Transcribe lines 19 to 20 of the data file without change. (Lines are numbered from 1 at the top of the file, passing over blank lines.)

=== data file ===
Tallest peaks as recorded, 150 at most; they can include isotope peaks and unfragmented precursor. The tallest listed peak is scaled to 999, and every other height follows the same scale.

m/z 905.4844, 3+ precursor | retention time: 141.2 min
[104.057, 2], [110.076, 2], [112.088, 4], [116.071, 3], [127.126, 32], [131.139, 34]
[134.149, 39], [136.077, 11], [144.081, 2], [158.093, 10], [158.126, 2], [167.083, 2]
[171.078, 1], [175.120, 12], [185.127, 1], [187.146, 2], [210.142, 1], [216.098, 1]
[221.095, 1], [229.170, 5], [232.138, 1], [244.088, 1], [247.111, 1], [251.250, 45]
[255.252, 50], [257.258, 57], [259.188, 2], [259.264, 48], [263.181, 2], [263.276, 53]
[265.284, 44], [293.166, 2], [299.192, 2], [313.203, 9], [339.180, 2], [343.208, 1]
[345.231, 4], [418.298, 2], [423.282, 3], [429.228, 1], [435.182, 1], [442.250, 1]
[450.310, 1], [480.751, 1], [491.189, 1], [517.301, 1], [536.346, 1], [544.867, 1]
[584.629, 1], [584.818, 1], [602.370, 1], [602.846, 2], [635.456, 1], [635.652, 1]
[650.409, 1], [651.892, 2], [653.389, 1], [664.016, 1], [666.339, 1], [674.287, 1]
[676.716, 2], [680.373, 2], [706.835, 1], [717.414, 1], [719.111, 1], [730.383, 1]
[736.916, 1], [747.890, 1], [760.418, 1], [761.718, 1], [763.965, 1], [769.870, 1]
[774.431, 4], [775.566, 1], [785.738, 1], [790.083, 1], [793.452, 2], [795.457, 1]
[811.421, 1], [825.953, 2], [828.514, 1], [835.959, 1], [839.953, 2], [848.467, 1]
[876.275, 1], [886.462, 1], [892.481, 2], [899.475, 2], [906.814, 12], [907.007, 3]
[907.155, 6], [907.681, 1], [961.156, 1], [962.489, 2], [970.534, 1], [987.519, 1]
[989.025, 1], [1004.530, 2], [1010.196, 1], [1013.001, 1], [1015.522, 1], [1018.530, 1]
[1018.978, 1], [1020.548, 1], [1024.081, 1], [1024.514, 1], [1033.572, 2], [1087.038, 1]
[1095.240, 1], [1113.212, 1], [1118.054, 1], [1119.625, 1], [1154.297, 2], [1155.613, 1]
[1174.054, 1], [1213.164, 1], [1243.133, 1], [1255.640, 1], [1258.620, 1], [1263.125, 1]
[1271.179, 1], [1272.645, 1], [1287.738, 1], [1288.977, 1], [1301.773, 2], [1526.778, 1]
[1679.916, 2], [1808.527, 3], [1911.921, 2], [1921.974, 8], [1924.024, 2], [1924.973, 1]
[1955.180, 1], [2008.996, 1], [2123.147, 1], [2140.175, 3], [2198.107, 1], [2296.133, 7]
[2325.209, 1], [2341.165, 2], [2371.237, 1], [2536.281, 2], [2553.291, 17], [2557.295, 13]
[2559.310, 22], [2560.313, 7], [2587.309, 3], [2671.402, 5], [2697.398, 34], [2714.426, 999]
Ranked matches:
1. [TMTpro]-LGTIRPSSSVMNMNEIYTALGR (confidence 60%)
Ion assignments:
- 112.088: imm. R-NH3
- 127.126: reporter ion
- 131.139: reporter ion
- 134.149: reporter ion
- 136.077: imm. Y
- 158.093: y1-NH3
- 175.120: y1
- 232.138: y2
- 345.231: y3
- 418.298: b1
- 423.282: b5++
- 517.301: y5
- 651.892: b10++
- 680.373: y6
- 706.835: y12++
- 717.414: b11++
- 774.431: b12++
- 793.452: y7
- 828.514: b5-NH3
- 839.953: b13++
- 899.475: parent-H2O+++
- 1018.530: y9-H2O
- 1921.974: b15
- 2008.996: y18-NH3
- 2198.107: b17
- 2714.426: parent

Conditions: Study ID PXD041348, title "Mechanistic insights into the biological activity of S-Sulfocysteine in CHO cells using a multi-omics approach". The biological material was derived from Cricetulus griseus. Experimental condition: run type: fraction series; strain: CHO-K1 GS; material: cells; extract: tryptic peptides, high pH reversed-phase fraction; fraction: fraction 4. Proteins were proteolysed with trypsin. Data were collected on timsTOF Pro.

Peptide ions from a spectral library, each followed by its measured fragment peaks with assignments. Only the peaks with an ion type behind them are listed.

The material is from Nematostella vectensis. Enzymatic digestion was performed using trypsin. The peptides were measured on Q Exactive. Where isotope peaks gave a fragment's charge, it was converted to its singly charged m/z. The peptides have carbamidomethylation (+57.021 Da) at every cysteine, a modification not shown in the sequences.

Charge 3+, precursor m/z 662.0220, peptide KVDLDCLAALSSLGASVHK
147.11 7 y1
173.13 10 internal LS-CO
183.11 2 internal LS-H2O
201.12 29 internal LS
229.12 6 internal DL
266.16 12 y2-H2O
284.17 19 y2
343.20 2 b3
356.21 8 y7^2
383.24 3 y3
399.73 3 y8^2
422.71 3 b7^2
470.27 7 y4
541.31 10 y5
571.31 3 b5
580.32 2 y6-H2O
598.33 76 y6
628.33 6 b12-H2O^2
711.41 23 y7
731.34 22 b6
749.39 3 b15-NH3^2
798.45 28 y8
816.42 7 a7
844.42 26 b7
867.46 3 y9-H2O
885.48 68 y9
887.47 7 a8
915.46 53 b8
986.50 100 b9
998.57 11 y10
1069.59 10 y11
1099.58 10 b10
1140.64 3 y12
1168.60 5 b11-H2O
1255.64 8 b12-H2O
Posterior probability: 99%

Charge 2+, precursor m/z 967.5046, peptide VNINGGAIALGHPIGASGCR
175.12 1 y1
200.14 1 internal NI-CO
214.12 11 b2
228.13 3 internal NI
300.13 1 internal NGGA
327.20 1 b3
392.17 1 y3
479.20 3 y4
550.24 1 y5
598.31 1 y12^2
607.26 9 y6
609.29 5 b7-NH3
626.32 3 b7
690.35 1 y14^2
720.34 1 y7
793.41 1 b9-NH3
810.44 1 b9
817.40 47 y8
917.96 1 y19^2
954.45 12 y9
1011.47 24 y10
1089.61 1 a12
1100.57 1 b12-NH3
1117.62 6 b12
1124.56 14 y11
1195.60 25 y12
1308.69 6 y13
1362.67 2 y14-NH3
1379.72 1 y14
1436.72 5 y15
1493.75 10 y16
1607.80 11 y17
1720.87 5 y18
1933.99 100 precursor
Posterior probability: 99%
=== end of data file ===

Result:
[989.025, 1], [1004.530, 2], [1010.196, 1], [1013.001, 1], [1015.522, 1], [1018.530, 1]
[1018.978, 1], [1020.548, 1], [1024.081, 1], [1024.514, 1], [1033.572, 2], [1087.038, 1]